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Jul 5

Justin James Reed just published an excellent post, which talks about an important point that is very rarely discussed: “One other element that always lingers in the background for a photographer that works in a method like Burtynsky is the issue of access. […] Which brings me to Polidori and Gursky. It seems to me that a lot of the imagery that I associate with these photographers is deeply rooted in the idea of access. Images of factories by Gursky and Burtynsky seem to separate themselves very thinly in terms of individuality and complexity.” Also note the related post by Liz Kuball. Maybe it’s a bit of a stretch, but I do think that Alec Soth’s comments about tactile photography are - at least in part - somewhat related to this.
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Jul 5

“Franziska Augstein takes a critical look at media muckraking that’s uncovered the Nazi pasts of a new group of leftist intellectuals.” About these most recent “revelations”, an intellectual (one of the few Jewish Holocaust survivors who stayed in Germany after the war) noted that what they really showed was that Germans were still happy to be informers, and it’s hard to see how he doesn’t have a point.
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Jul 5

I really like Melissa Catanese’s “Jungle” and “Garden” series.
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Jul 4

“A little patience, and we shall see the reign of witches pass over, their spells dissolve, and the people, recovering their true sight, restore their government to its true principles. It is true that in the meantime we are suffering deeply in spirit, and incurring the horrors of a war and long oppressions of enormous public debt… And if we feel their power just sufficiently to hoop us together, it will be the happiest situation in which we can exist. If the game runs sometimes against us at home we must have patience till luck turns, and then we shall have an opportunity of winning back the principles we have lost, for this is a game where principles are at stake.” - Thomas Jefferson, letter to John Taylor, June 4, 1798 in The Writings of Thomas Jefferson, p. 1050 (found here)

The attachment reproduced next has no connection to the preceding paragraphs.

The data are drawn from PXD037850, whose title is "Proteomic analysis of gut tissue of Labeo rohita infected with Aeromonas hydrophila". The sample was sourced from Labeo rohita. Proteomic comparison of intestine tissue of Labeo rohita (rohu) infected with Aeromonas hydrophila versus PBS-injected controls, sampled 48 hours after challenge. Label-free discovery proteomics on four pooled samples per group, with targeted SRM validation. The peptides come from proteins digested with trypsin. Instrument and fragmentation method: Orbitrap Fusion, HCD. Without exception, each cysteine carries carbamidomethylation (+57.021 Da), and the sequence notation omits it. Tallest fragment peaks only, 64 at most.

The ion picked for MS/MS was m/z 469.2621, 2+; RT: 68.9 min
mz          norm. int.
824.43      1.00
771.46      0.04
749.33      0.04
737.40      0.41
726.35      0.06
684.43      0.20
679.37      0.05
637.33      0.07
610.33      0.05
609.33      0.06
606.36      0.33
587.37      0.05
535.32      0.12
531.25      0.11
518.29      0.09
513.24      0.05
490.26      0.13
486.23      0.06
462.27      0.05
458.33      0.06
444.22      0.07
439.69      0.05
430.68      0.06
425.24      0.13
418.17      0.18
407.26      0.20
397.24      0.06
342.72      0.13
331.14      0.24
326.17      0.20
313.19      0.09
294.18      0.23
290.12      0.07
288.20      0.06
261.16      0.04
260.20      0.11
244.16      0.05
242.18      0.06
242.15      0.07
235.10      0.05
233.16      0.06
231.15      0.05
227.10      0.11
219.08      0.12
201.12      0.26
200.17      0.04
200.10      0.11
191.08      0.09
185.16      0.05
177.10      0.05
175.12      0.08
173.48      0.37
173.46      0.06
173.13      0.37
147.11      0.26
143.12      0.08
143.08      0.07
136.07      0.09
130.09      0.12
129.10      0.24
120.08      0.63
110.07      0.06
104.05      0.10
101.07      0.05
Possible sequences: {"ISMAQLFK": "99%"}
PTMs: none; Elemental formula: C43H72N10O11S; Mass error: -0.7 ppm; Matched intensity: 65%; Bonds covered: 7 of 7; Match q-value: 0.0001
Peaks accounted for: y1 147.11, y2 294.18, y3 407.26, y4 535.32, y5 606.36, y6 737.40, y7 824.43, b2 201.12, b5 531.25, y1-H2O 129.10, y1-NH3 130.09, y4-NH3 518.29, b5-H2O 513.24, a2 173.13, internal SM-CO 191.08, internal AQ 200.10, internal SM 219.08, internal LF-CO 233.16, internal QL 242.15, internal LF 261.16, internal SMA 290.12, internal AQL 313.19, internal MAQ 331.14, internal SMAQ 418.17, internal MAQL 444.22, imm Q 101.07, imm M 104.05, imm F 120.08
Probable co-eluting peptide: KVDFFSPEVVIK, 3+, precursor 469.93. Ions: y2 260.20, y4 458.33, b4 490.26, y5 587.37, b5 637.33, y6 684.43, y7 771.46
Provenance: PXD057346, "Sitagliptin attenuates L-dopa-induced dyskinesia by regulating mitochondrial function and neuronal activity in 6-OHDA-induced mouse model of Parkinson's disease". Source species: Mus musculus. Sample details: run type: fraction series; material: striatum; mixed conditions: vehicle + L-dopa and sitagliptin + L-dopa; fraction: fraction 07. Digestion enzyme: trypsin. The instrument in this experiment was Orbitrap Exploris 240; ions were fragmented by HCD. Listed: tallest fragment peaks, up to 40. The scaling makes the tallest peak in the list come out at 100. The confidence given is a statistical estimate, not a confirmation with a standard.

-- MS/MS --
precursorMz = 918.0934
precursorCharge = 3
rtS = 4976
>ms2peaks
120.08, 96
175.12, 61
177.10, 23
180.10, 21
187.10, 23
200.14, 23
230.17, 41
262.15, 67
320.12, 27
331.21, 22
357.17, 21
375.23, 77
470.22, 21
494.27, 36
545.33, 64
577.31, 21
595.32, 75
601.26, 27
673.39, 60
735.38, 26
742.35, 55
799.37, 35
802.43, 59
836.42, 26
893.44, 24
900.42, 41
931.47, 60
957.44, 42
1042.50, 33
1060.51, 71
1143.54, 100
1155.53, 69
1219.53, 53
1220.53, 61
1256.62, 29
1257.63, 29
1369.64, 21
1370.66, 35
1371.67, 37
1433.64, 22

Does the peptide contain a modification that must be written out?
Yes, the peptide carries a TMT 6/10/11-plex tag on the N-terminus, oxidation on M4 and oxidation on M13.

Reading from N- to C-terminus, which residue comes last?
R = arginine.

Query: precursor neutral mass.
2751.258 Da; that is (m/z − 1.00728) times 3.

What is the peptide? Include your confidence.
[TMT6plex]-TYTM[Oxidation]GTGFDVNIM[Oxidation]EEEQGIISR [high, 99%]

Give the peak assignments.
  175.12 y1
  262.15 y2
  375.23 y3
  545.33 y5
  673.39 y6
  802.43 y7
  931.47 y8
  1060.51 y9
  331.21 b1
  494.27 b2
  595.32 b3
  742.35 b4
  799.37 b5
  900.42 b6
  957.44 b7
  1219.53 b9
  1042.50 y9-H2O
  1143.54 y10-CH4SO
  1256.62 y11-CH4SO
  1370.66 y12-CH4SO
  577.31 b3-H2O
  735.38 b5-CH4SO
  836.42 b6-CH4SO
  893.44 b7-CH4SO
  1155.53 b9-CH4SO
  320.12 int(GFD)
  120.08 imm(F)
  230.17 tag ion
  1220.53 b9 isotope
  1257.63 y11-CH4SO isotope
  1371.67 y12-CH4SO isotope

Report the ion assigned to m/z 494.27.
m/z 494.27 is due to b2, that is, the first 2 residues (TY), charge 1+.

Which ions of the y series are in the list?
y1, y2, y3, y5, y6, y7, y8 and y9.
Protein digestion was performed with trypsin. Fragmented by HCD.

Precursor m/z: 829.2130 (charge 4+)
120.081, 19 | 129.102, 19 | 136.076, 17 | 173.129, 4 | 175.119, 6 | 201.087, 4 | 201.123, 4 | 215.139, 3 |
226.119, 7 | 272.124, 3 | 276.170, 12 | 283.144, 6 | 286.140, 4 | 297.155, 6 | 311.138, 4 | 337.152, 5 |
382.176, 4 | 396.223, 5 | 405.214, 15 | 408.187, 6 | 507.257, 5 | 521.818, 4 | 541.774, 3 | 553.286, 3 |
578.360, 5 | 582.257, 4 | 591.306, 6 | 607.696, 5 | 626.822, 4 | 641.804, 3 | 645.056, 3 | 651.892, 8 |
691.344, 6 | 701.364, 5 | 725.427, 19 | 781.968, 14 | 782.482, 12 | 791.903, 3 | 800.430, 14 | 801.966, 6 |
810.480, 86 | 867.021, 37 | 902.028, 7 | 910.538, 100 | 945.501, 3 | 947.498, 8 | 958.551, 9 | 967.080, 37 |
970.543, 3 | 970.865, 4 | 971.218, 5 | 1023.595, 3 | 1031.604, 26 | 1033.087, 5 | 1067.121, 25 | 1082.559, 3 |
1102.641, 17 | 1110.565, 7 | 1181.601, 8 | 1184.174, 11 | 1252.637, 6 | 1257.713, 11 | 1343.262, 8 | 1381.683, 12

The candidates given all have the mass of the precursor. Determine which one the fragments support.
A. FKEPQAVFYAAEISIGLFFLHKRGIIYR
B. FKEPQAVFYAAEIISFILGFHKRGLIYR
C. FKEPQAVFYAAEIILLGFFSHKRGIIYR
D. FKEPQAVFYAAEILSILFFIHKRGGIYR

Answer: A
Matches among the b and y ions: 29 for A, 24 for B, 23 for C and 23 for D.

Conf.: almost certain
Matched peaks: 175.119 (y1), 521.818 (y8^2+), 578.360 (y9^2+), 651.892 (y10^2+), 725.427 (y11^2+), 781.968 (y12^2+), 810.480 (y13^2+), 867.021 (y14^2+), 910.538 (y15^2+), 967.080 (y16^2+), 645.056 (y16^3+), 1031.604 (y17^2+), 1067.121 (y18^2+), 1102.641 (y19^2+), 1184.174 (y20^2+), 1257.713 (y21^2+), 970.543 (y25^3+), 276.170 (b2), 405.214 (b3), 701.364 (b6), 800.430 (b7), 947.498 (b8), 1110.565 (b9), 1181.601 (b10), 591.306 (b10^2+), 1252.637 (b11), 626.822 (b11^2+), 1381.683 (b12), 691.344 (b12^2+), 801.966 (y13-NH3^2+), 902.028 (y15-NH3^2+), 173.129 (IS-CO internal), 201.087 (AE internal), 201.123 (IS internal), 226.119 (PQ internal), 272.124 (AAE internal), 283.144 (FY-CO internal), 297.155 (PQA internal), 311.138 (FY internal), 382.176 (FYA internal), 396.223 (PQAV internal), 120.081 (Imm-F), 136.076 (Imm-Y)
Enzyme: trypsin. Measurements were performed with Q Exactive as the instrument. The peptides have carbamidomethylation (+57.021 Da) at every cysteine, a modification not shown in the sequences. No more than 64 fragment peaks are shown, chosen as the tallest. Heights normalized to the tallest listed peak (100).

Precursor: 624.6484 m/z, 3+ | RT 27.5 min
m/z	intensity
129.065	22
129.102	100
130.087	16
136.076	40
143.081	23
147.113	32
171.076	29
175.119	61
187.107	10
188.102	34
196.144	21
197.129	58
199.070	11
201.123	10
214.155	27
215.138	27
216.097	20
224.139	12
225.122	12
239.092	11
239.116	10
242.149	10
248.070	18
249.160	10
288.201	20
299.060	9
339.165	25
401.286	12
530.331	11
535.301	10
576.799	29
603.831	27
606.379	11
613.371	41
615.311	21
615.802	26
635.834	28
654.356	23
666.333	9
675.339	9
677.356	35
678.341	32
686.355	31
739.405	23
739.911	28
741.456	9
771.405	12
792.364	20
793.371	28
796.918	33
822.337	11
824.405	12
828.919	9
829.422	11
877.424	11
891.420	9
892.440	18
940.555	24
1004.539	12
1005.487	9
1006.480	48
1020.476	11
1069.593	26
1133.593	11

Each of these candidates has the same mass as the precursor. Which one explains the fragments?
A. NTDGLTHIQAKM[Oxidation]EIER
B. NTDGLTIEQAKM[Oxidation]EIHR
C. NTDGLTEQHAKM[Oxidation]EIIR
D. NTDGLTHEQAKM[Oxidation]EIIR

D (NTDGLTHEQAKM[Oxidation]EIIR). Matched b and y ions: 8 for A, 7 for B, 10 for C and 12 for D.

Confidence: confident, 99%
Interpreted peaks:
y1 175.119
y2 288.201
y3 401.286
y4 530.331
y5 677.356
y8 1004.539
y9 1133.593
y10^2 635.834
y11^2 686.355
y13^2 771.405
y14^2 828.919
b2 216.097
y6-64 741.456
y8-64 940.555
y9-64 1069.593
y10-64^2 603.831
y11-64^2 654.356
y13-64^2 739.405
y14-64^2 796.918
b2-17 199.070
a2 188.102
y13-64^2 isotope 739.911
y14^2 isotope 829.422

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Jul 4

Five years ago, I started to compile this blog. I honestly never thought it would develop into what it is now; and since I don’t have a masterplan I don’t know what it will turn into over the next five years. But so far it has been a lot of fun - and a lot of very hard work (with the occasional bouts of quite serious doubt). Of course, without the generosity of the many people who were (and are) happy to contribute - by sending emails with links or comments or by being willing to participate in the conversations - the blog would not be what it is now. My thanks to everybody who contributed!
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Jul 3

Via Pruned come photos of Super-Kamiokande, a gigantic underground neutrino detector. With scientific faith now replacing religious faith in many parts of the world (certain restrictions apply), is it a surprise to see certain images? (Of course, Gursky fans will be familiar Super-K.)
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Jul 3

Check out the photography of Lauro Henno.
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Jul 2

Astrid Korntheuer studies the photography of vegetation. It’s quite interesting how the results, which require a bit more than just a casual glance, have a lot of depth.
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Jul 1

Even though this is already a few weeks old, you might not have heard of it, and it’s quite relevant for a variety of reasons: “Three years ago, Lara Coton took a self-portrait and uploaded the image to deviantart and Flickr. Today, that image is being used as the front cover to a pornography DVD. The only problem is, Coton was 14 when the image was taken and she never gave permission for anyone to use her picture.” (source) You can find Lara’s Flickr page with her post here. Breaking News: Mrs Deane reports it’s a hoax. Sic perdit gloria mundi.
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Jul 1

One of the internet’s inherent features is that you don’t really know who you are dealing with. I could be a teenage school girl, posing as a thirty nine year old research scientists who is very interested in contemporary photography (people who met me in person know that that’s not the case). In reality, though, it is a bit more likely that this posing would happen the other way around, especially if you entered the world of online games or “metaverses”, the most well known appear to be “Second Life”. I personally find these kinds of games not very interesting, and since I already have a life that I’m quite happy with, I don’t really need a second one. What I do find interesting, though, is to see what motivates people who participate in those kinds of online activities, and that’s exactly what Robbie Cooper’s Alter Ego is all about.